Luminous Landscape: Peak Design Straps – The Cuff and Leash Review – with COMMENTARY

https://luminous-landscape.com/peak-design-straps-cuff-leash-review/

“Most people are familiar with Peak Design, a company that makes camera bags, packs, and straps. I have been a major fan of the company’s straps for quite some time and have mentioned them on a number of our Toy Shop episodes. Peak Design has, in my opinion, invented one of the best camera strap lines on the market…

… Since using the Peak Design system, I have never been happier with the use of straps. Peak Design offers a variety of straps of varying widths as well as a wrist cuff strap. As soon as I get a new camera or even a review loaner, I insert the Anchor Links. Then, depending on the weight of the camera or how I’ll be using the strap, I decide on which strap to use….”

Commentary:

I have yet to see the new Peak Design Cuff and Leash appear at a camera store, here so please read this commentary bearing that in mind.

The only local camera store that carried the Peak Design brand has now closed and the remaining camera store in our local area has a very limited selection of stock of any brand; Peak Design is not one of those brands.

Like Kevin Raber of Luminous Landscape, as soon as I buy a new camera or receive a review loaner, I attach Anchor Links then a Peak Design Clutch and Peak Design Cuff and never remove them unless a loaner must be returned.

As a result, every single camera in my collection wears its Anchor Links, Clutch and Cuff on a permanent basis, the latter two only coming off when I need to place the camera inside a cage that requires their removal in order to fit.

Camera cages with built-in strap attachment points have only started appearing in the last year, via brands like 8Sinn (latest version not yet on their website), Movcam and SmallRig. I have been looking for an optimum solution for attaching Anchor Straps to other cages, L-Brackets and hand grips but the best so far, Peak Design’s Pro Drive Screw, has its annoyances and limitations.

I have tried many different brands and types of camera straps over the years, made by camera manufacturers and third parties, and none of them has been ideal. Some have failed spectacularly and others have proven to be a real pain to use.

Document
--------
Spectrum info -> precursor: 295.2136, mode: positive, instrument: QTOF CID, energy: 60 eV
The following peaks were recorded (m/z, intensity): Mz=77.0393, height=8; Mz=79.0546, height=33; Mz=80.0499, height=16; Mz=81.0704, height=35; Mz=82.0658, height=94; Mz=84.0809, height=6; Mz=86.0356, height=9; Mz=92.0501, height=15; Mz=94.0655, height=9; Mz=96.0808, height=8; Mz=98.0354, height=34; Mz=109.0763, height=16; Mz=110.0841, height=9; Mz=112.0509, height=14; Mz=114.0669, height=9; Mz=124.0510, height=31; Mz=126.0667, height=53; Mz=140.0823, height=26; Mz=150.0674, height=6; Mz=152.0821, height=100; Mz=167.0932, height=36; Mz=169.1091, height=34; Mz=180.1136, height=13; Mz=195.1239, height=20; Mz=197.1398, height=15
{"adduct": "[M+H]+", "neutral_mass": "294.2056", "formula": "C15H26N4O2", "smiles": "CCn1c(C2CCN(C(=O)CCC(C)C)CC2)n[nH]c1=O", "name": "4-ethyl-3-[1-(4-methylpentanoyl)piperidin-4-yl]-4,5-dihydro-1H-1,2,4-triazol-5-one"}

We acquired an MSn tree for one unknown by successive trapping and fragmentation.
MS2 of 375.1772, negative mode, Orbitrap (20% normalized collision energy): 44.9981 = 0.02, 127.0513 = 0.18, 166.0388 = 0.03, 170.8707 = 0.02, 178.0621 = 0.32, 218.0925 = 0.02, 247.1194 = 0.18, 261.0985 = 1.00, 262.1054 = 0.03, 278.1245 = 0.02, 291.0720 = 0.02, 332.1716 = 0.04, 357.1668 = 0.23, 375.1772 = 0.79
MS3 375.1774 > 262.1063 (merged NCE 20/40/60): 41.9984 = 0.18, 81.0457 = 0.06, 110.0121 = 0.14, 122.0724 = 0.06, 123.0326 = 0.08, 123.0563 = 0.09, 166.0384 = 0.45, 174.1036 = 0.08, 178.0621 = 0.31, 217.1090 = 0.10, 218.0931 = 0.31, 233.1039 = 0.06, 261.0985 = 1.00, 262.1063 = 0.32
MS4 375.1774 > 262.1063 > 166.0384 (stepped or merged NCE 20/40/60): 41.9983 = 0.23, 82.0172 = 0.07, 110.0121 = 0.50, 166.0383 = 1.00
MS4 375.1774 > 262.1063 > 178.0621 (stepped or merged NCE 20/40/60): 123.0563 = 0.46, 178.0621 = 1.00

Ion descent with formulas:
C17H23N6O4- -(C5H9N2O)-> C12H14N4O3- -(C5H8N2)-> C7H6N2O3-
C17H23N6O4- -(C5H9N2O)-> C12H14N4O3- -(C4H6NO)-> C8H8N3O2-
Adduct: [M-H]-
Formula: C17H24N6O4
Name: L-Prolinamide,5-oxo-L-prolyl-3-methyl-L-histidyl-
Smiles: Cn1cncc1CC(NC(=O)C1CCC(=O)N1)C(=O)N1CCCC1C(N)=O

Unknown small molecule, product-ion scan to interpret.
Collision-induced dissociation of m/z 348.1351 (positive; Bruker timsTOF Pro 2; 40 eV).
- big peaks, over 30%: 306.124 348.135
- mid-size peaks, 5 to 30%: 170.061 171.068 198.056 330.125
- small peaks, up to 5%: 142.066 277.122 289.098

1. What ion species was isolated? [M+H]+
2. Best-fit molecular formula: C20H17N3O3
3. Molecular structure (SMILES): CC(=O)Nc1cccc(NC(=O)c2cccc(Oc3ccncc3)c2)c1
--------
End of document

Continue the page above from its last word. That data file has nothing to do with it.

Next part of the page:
One of the brands that came closest to ideal until I discovered the Peak Design brand through the late Michael Reichmann of Luminous Landscape was Dsptch, and I still have some of their products stored away should I ever need them again.

After buying the Peak Design Capture Pro camera clip, quickly followed by the company’s Clutch, Cuff and Leash camera straps, then trying out Peak Design’s Slide and Slide Lite sling straps for reviews, I have not looked back.

Capture Pro is my most-used Arca-Swiss conversion solution for traditional stills and movie tripod quick release camera plates, until I invest in an Arca-Swiss clamp for each of my current stills and video tripods and monopods.

Slide and Slide Lite live in storage until I need to cover events and documentary subjects demanding a two-camera, two-lens in-depth approach where both cameras must be easily available at all times. Even then, Clutch and Cuff remain in permanent residence on every camera.

Leash, my first Peak Design sling strap, is reserved as a safety strap during urban and bush treks when I am carrying one camera in the hand but run the risk of dropping it in risky terrain.

I am not sure if and when I will have the chance of my first look at the new Cuff and Leash, so must rely on articles by trusted reviewers like Kevin Raber.

I have a couple of cameras at the top of my wishlist, the coming Fujifilm X-E3 mostly for documentary and portrait stills photography and as a backup to my X-Pro2, and the Panasonic DC-GH5 mostly for documentary moviemaking.

I am currently undecided as to whether I will attach the new Cuff and old Clutch to them both, or start searching for old versions of Cuff at online retailers as old Cuff has served me well over the years.

I have a couple of concerns about new Cuff and new Leash. Foremost is the leather component of Peak Design’s Ash colourway, introduced in the company’s Everyday camera bags range.

Now that the effects of climate change and global warming are well set-in here in Sydney, the risk of mould has become a constant concern. When mould attacks leather and certain plastics, its spores set up permanent residence inside and can never be removed.

With a sudden change in the weather, mould’s fruiting bodies can appear on the surface of the leather or plastic then start spreading onto other products inside and nearby.